by Carolyne V. Davidson on Mar 31, 2009
If ever there was a time for the United States to lead NATO in a new direction, this is it. But it could be France, not the United States, that guides NATO into the future.
President Obama plans to deliver a speech in France on transatlantic relations early this month. It will be the first statement of U.S. policy toward NATO heard from this administration. Yet behind the rhetoric extolling multilateralism the reality is that while France is rejoining military NATO, the United States is becoming more distant. This may be the best way the United States can lead the Alliance.
In March 1966, Lyndon Johnson received a handwritten note. In it, President Charles de Gaulle announced France would no longer participate in NATO’s integrated command and that NATO military headquarters and U.S. personnel could no longer be based on French territory. De Gaulle was dismayed that the major European powers continued to rely on America to decide how Europe should defend itself.
Johnson reacted calmly to de Gaulle’s announcement. Ignoring the advice of esteemed Cold Warriors such as the former secretary of state, Dean Acheson, he resisted taking punitive measures against France and suppressed the kind of “freedom fries” vitriol 21st-century disputes between France and the United States have inspired. LBJ re-engaged in NATO by giving America’s allies the initiative to reform NATO without France. De Gaulle’s shock treatment served NATO well by forcing the United States to reconsider what it wanted from the alliance.
Forty-three years later President Nicolas Sarkozy is pushing to reintegrate France into NATO’s military command. Sarkozy has accurately pointed out that it makes no sense to have French troops fighting for NATO if France is not prepared to supply French officers to the NATO command structure. He is trying to move France closer to the United States but also to push Europe to think harder about what it wants from NATO.
French and American approaches to the role of NATO show why the organization will become increasingly European. The war in Afghanistan, in which NATO has participated, is set to become more Americanized. France does not want a global NATO but one that focuses on defending European interests. The French,along with Germany, will thwart American efforts to expand NATO membership. The United States will be left with bilateral defense agreements with Georgia and the Ukraine.
Obama should capitalize on the present U.S. drift from NATO and the new French proximity. But the absence of an enthusiastic U.S. response to Sarkozy’s move shows the absence of any American conviction that NATO matters. It’s important that the US responds in a constructive way to the French return. Rather than indulge in lukewarm rhetoric, Obama should administer some shock treatment of his own and praise NATO’s potential as a European alliance.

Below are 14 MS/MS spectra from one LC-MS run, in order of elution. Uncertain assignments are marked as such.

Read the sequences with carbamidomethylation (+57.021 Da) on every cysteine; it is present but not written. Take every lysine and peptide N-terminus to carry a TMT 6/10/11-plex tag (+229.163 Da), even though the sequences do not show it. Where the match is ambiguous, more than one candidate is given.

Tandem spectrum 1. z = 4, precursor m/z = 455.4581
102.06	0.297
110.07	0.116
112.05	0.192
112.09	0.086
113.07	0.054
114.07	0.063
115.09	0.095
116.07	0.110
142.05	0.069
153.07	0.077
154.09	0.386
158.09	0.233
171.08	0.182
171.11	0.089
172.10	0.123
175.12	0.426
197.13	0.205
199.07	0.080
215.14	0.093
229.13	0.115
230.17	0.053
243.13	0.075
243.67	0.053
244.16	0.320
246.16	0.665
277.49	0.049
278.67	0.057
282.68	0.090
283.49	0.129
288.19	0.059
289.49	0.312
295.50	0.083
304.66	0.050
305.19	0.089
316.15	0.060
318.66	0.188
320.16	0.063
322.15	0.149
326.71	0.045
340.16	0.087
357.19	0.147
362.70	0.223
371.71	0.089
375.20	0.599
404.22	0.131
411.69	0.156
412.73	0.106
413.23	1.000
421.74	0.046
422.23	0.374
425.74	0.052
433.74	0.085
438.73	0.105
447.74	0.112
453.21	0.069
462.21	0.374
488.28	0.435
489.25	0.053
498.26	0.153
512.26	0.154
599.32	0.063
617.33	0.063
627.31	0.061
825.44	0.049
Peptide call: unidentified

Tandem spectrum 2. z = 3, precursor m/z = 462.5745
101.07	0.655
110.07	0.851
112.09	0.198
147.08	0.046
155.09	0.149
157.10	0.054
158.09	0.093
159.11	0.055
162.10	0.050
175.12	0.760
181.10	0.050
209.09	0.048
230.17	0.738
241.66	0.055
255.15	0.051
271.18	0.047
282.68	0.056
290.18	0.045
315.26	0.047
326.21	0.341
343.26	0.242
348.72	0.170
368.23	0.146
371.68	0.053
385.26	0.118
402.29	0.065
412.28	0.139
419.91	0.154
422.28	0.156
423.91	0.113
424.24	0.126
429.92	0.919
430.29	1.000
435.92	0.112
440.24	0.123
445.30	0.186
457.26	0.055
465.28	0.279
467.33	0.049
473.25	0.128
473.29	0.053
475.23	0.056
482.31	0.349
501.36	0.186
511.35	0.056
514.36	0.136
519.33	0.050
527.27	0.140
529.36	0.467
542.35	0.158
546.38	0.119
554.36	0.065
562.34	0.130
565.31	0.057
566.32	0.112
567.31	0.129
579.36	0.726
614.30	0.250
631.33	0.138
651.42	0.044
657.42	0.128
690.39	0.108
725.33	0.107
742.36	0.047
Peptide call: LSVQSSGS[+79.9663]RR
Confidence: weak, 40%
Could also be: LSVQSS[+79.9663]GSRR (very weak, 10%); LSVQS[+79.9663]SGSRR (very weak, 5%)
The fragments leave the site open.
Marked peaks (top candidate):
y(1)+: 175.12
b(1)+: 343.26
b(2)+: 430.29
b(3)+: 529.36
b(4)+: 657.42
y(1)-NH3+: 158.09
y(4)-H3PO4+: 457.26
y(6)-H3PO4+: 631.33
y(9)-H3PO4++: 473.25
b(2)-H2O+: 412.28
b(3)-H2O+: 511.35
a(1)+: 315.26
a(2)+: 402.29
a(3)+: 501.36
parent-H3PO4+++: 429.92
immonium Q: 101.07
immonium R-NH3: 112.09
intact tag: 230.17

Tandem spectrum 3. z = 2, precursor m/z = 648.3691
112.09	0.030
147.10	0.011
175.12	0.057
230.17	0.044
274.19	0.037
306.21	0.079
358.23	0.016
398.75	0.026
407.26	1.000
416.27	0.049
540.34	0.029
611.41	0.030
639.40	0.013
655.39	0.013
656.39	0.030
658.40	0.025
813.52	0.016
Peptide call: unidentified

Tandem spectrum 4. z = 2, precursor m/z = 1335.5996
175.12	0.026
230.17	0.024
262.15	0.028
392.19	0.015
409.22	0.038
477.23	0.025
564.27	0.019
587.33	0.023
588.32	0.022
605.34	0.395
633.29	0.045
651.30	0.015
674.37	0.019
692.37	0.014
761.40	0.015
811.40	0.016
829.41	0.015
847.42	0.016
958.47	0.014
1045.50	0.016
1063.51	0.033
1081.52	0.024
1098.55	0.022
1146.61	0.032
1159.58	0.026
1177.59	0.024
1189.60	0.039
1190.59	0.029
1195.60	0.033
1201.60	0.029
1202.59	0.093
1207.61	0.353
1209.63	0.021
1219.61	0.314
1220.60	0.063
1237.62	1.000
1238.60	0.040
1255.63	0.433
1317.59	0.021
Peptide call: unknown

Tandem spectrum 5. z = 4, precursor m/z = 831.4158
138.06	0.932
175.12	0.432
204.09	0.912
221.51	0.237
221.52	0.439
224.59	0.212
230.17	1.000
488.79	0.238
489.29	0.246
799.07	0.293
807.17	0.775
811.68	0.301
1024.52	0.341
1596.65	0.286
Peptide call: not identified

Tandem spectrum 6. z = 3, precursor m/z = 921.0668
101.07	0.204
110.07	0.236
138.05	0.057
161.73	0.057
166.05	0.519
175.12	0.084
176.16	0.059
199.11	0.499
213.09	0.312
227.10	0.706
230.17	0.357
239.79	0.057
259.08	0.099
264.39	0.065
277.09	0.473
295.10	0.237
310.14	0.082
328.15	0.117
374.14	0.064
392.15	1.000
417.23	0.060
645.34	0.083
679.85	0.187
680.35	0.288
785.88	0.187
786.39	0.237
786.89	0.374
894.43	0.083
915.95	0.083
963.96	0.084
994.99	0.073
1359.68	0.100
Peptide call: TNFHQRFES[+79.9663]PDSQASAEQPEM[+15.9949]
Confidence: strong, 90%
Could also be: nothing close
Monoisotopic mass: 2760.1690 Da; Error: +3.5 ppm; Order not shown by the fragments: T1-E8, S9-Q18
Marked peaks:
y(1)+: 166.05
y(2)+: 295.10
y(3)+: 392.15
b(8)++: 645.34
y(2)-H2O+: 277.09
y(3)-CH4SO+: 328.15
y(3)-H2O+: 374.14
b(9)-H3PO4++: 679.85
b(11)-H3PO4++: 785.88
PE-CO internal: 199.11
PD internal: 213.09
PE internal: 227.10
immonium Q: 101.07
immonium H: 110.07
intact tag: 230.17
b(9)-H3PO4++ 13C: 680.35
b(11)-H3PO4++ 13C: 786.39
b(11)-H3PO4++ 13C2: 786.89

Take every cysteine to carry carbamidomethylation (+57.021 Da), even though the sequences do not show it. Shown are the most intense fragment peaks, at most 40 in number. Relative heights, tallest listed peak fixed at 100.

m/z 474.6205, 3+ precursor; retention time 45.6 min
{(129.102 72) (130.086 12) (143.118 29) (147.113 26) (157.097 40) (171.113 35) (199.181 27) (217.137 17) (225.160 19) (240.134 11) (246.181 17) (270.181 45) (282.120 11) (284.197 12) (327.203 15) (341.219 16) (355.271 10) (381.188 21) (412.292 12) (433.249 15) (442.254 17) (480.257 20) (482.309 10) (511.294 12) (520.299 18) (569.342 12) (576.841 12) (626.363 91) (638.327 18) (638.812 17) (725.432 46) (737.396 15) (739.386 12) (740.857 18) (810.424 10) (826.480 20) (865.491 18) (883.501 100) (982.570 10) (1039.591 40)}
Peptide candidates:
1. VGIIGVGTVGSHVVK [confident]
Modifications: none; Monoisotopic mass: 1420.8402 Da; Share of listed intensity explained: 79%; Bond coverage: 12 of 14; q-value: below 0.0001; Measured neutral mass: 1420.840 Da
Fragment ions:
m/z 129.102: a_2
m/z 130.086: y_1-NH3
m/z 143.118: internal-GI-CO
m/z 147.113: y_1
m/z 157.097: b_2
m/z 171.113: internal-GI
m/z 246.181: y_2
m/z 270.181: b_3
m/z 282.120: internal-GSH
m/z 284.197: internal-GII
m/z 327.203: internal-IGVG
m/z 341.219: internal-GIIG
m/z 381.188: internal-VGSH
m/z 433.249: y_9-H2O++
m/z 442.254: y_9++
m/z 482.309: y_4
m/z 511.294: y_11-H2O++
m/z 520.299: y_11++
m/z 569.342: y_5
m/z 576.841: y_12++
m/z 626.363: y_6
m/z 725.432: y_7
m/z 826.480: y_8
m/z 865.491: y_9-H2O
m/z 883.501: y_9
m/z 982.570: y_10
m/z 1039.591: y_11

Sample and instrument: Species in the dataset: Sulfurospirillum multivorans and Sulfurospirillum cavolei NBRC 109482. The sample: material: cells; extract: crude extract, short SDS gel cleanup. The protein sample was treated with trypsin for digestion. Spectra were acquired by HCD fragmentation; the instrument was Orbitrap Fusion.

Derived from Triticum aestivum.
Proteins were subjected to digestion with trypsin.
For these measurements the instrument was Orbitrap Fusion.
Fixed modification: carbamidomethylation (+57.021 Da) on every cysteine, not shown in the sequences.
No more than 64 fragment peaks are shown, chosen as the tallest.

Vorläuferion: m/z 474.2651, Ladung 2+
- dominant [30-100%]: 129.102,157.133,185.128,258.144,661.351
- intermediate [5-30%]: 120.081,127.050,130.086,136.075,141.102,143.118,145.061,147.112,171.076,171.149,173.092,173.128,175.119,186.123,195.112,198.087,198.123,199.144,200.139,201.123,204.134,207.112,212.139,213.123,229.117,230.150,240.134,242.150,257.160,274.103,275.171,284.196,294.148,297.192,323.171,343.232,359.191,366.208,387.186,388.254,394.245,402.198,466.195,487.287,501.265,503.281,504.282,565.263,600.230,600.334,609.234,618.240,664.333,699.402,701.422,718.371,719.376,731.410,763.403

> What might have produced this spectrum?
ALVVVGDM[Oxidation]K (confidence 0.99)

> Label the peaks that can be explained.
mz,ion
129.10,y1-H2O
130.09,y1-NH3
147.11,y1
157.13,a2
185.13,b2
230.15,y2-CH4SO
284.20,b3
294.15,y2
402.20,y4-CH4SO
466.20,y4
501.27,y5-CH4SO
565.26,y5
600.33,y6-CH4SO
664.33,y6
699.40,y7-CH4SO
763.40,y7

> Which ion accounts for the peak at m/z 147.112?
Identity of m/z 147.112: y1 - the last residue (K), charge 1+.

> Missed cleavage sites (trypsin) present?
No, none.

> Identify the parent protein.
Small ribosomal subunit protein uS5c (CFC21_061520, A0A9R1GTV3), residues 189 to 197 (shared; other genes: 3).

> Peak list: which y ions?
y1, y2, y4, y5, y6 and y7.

The problem remains that Europe is woefully incapable, as de Gaulle predicted, of undertaking military operations without U.S. help. Sarkozy has emphasized the French contribution to NATO. Now, France needs to demonstrate how Europe can make NATO work as a European alliance, cooperating with the United States without relying on it.
The French are rumored to be taking over two important NATO commands, Allied Command Transformation (ACT) in Norfolk, Va., and the Joint Command Lisbon. Whether the rest of Europe likes it or not, Obama is giving Sarkozy the opportunity to spearhead NATO reform.
De Gaulle always had a long-term vision, even when he didn’t have the means. The current economic crisis means that increasing defense budgets immediately is impossible. But NATO needs to invest in ideas for the future, decide on its priorities and begin to allocate political and military means accordingly. Since the Cold War ended, the alliance has muddled through on everything from operational commitments and strategic priorities to expanding its membership. NATO needs leadership, and the United States has neither the time nor the energy to provide it.
The United States will not withdraw from NATO, but Obama will increasingly work with the organization rather than from within it. Sarkozy may not have a clear strategy or the backing of other European states, but he now has greater capacity to make an impact if he chooses.
Policy-makers on both sides of the Atlantic have dismissed the French return as symbolic: the French, it is often repeated, never left the Atlantic Alliance and Sarkozy’s move is simply formal recognition of reality. Dismissing the French return in this way ignores the possibilities change offers. Obama, of all people, should know this.
Charles de Gaulle recognized that symbolic acts can have important political and military repercussions. Obama should follow de Gaulle and recognize that sometimes stepping back is the best way to move forward. The welcome-back party for France at NATO’s 60th anniversary should avoid talk of the past and focus on NATO as a European alliance for the future.
Carolyne V. Davidson is a writer for the History News Service and a Ph.D. candidate in history at Yale University. Her dissertation is entitled, "Dealing with de Gaulle: France, the United States and NATO, 1958-1970."